Navigating Health-Based Exposure Limits in Pharmaceuticals A Path to Safety and Compliance

In the pharmaceutical industry, health-based exposure limits are crucial for safeguarding against potential health risks. These limits have traditionally been used to protect workers in pharmaceutical manufacturing and are often derived from acceptable daily exposures (ADEs). However, there’s a growing interest in transitioning to ADEs and permitted daily exposures (PDEs) to ensure product quality. Recent regulatory attention has focused on preventing cross-contamination in equipment and facilities, particularly regarding residues of active pharmaceutical ingredients (APIs) present in subsequent medicinal products. APIs inherently possess biological activity, sometimes even at very low doses. Historically, empirical approaches, rather than data-driven methodologies, have been used to manage cross-contamination risks, including the requirement for dedicated facilities for specific compounds. However, these approaches lacked clarity and scientific basis.


To address these issues, recent guidelines from the International Society of Pharmaceutical Engineers (ISPE) and the European Medicines Agency (EMA) advocate systematic, scientifically defensible, health-based approaches for setting acceptable exposure limits. These approaches align with International Conference on Harmonisation (ICH) guidelines.

Although the terminology differs slightly between ISPE and EMA (ADE vs. PDE), both aim to determine a dose unlikely to cause adverse effects with daily exposure. Both involve reviewing relevant data, identifying critical effects, selecting a point of departure, calculating the ADE/PDE with adjustment factors, and transparently documenting the rationale.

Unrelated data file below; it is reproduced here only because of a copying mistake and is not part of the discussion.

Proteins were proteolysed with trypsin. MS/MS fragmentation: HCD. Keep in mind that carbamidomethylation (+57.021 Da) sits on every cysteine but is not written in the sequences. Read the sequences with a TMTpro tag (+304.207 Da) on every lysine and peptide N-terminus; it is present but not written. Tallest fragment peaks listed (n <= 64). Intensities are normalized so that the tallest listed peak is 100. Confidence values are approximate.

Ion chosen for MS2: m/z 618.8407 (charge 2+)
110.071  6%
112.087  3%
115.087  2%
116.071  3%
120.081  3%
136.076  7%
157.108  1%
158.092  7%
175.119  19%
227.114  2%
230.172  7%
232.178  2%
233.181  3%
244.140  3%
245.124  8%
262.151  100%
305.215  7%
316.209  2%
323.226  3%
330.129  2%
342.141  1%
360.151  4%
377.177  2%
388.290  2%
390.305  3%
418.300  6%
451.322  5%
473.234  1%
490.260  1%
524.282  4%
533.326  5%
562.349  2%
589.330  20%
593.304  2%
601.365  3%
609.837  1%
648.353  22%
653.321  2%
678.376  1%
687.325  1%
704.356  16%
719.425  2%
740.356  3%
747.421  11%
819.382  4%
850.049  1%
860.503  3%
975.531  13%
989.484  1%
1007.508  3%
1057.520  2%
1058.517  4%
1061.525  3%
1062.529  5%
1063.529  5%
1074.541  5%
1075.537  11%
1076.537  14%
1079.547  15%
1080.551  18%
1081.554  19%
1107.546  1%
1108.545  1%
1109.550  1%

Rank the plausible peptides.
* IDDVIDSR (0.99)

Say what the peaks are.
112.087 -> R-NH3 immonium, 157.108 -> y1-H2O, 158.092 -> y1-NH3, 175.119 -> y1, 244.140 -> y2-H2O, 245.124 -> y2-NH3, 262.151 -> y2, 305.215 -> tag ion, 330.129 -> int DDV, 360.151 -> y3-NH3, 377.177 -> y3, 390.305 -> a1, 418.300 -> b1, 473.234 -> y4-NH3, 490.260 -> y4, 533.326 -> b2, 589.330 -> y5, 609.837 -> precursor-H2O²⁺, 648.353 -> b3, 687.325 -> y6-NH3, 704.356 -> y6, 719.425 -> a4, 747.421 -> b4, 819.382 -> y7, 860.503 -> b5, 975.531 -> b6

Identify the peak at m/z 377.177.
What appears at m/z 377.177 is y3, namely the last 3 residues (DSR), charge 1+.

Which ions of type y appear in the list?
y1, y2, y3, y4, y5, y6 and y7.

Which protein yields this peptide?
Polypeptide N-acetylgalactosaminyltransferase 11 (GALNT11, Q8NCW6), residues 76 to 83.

Over the years, there have been multiple revisions to good manufacturing practices (GMPs) related to exposure limit setting. ICH has made efforts to harmonize risk assessment methodologies globally. Harmonization is essential to ensure consistency across companies and regulatory bodies.

While progress has been made in adopting scientifically sound methods for setting exposure limits, challenges remain. Existing guidelines leave room for interpretation, leading to potential variability in limit derivation, increased manufacturing costs, and human health risks.

It’s important to note that there’s no single correct ADE/PDE value, as it can vary based on factors like point of departure and adjustment factors. Innovative companies with comprehensive data may have higher ADE values, while generic manufacturers with limited data may have lower ones, but all ADE values must be determined by qualified toxicologists.

To address these issues, a workshop was convened in 2014 to discuss harmonization and best practices in ADE/PDE derivation. The workshop identified three main areas for harmonization: regulatory guidance, operations and process management, and ADE/PDE derivation methodology.

In regulatory guidance, differences in approaches to cleaning validation and cross-contamination prevention were noted. There’s a need for clearer, science-based approaches and more harmonized regulations.

Operations and process management require improved communication between companies and regulators, especially in shared facilities. Clearer guidelines and decision-making frameworks are needed.

ADE/PDE derivation methodology involves selecting a point of departure, handling pharmacokinetic issues, considering specific toxicological endpoints, and applying adjustment factors. Harmonization in these areas is essential.

In conclusion, harmonization of scientific principles and practices is crucial for consistent and science-based pharmaceutical risk assessments. It will enhance understanding among stakeholders, improve regulatory compliance, and ensure safer pharmaceutical manufacturing processes. For comprehensive solutions and expert guidance in navigating these challenges, consider partnering with RABT Global, a leading company specializing in pharmaceutical risk assessment and compliance. Our team of experts is dedicated to helping you meet industry standards and ensure the highest level of safety in your pharmaceutical operations.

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